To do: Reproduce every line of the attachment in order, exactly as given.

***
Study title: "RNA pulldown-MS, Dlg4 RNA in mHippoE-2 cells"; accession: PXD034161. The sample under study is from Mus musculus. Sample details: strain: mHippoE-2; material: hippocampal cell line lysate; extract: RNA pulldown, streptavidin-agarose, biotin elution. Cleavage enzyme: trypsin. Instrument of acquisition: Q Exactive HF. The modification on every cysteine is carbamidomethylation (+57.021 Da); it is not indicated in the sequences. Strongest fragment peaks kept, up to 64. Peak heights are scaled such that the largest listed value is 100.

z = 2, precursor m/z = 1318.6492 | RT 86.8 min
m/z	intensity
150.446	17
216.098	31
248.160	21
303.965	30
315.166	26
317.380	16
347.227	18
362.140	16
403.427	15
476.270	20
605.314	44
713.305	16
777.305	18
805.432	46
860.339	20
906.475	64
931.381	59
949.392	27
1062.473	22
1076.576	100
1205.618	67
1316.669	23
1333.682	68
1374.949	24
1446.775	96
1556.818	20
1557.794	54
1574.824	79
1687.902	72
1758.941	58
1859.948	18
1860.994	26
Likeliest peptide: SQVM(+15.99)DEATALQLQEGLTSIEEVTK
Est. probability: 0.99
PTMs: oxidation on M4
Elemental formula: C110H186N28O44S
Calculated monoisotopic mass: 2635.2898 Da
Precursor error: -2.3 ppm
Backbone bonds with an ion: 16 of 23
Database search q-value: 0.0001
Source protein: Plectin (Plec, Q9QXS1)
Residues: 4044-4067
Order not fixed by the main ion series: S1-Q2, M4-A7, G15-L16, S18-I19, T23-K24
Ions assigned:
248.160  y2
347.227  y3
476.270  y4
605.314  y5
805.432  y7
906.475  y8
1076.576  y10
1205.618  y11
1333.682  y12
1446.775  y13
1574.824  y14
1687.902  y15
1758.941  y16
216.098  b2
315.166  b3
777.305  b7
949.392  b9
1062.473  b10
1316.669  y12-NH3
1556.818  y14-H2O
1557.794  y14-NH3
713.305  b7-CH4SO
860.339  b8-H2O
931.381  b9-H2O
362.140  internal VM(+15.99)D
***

Study title: "RNA pulldown-MS, Dlg4 RNA in mHippoE-2 cells"; accession: PXD034161. The sample under study is from Mus musculus. Sample details: strain: mHippoE-2; material: hippocampal cell line lysate; extract: RNA pulldown, streptavidin-agarose, biotin elution. Cleavage enzyme: trypsin. Instrument of acquisition: Q Exactive HF. The modification on every cysteine is carbamidomethylation (+57.021 Da); it is not indicated in the sequences. Strongest fragment peaks kept, up to 64. Peak heights are scaled such that the largest listed value is 100.

z = 2, precursor m/z = 1318.6492 | RT 86.8 min
m/z	intensity
150.446	17
216.098	31
248.160	21
303.965	30
315.166	26
317.380	16
347.227	18
362.140	16
403.427	15
476.270	20
605.314	44
713.305	16
777.305	18
805.432	46
860.339	20
906.475	64
931.381	59
949.392	27
1062.473	22
1076.576	100
1205.618	67
1316.669	23
1333.682	68
1374.949	24
1446.775	96
1556.818	20
1557.794	54
1574.824	79
1687.902	72
1758.941	58
1859.948	18
1860.994	26
Likeliest peptide: SQVM(+15.99)DEATALQLQEGLTSIEEVTK
Est. probability: 0.99
PTMs: oxidation on M4
Elemental formula: C110H186N28O44S
Calculated monoisotopic mass: 2635.2898 Da
Precursor error: -2.3 ppm
Backbone bonds with an ion: 16 of 23
Database search q-value: 0.0001
Source protein: Plectin (Plec, Q9QXS1)
Residues: 4044-4067
Order not fixed by the main ion series: S1-Q2, M4-A7, G15-L16, S18-I19, T23-K24
Ions assigned:
248.160  y2
347.227  y3
476.270  y4
605.314  y5
805.432  y7
906.475  y8
1076.576  y10
1205.618  y11
1333.682  y12
1446.775  y13
1574.824  y14
1687.902  y15
1758.941  y16
216.098  b2
315.166  b3
777.305  b7
949.392  b9
1062.473  b10
1316.669  y12-NH3
1556.818  y14-H2O
1557.794  y14-NH3
713.305  b7-CH4SO
860.339  b8-H2O
931.381  b9-H2O
362.140  internal VM(+15.99)D